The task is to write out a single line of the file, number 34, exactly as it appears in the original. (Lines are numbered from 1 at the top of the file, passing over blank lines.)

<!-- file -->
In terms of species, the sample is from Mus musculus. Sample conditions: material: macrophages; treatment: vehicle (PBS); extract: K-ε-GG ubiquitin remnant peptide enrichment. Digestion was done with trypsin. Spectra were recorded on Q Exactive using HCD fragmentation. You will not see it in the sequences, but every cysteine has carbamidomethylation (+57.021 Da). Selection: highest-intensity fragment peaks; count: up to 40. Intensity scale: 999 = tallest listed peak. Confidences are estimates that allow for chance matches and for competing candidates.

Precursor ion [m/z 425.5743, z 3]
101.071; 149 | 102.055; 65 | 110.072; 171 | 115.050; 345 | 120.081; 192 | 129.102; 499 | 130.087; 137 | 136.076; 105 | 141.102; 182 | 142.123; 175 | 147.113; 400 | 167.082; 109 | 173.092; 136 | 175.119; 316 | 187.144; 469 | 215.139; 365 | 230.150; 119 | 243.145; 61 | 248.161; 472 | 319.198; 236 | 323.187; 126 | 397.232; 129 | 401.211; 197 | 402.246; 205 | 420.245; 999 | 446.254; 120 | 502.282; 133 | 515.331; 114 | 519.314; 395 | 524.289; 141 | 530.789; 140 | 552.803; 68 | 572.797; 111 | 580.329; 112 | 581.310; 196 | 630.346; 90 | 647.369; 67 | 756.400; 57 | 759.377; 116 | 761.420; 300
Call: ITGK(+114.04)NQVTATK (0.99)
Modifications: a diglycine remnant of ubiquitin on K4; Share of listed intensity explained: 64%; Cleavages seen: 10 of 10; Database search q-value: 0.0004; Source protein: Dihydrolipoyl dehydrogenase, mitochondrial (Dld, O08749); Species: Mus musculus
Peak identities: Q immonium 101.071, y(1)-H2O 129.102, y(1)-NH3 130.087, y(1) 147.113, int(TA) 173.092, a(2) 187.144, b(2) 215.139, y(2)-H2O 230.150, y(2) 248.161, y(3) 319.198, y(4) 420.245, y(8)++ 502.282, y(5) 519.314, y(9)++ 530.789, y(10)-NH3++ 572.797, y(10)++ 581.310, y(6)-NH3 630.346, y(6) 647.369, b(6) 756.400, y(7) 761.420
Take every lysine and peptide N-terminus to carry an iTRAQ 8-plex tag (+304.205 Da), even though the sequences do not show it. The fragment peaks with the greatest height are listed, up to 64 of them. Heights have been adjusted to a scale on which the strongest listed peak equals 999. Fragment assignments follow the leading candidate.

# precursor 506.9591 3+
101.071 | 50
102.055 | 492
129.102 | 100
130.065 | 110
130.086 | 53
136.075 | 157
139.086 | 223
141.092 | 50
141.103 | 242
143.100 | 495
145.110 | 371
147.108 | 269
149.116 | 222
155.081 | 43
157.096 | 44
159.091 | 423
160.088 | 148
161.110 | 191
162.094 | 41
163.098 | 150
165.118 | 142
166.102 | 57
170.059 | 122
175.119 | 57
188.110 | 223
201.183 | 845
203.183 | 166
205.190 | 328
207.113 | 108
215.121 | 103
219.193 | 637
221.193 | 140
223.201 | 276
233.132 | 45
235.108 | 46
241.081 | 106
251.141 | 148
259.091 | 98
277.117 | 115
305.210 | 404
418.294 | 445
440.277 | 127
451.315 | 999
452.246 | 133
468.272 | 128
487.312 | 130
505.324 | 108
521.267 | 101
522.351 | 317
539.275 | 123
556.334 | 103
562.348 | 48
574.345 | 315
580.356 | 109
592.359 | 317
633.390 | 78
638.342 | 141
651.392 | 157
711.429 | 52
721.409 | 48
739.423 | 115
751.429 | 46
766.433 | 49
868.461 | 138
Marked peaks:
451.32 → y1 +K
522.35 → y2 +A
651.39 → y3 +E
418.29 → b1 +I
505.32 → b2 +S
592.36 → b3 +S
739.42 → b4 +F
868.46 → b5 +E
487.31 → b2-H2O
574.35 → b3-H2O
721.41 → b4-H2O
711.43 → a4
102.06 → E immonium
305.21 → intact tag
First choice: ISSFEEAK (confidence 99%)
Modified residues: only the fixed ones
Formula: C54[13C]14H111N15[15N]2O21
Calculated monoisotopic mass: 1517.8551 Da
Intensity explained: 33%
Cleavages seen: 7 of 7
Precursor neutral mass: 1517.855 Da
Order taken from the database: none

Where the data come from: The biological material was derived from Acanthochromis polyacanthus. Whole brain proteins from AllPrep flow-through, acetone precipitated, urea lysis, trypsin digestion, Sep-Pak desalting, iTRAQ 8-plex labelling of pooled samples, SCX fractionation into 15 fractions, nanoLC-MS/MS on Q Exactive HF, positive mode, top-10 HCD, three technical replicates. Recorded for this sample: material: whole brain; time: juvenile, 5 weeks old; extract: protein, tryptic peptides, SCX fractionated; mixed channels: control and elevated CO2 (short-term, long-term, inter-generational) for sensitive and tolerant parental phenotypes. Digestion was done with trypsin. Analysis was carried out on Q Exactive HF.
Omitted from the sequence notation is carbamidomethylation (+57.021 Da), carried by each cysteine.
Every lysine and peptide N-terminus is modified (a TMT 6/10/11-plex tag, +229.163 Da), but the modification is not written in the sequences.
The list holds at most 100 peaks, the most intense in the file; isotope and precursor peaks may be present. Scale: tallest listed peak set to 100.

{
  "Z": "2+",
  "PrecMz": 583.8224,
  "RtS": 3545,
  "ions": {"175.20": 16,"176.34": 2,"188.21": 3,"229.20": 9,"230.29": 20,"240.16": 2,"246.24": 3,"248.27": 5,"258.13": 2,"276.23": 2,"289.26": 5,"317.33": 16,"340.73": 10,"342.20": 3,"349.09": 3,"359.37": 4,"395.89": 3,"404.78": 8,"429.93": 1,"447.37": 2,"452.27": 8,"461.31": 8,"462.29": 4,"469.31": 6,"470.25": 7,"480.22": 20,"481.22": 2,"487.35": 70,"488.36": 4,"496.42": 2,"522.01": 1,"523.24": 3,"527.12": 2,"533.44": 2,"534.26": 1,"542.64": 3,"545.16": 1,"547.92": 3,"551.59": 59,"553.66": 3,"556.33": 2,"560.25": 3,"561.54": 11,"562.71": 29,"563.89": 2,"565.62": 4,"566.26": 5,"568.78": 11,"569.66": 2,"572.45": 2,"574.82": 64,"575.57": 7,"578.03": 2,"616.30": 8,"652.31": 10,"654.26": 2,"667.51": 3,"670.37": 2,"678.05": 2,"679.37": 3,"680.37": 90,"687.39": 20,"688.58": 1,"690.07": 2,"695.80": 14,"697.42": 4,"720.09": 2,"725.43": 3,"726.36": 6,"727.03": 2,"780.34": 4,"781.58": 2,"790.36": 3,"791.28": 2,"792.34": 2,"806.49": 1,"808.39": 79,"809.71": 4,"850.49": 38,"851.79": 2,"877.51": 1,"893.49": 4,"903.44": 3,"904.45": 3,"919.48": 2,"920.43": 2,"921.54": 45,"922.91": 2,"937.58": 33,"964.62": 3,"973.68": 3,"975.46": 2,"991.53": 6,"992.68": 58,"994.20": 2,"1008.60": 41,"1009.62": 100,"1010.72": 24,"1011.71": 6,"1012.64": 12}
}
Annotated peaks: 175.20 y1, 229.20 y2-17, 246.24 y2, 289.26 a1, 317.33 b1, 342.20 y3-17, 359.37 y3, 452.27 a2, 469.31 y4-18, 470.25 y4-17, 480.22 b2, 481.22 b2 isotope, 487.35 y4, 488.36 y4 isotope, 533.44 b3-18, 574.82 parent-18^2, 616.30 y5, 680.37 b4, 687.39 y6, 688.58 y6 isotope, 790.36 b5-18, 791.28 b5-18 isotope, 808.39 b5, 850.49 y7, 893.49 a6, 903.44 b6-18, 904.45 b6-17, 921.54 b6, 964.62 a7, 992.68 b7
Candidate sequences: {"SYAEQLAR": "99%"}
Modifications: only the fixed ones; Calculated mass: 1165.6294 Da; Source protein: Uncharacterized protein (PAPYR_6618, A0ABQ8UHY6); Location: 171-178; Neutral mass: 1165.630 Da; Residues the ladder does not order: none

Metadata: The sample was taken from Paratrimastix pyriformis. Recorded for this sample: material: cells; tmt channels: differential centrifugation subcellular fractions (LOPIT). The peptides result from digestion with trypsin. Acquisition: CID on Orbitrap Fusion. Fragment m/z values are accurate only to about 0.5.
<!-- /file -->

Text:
201.183 | 845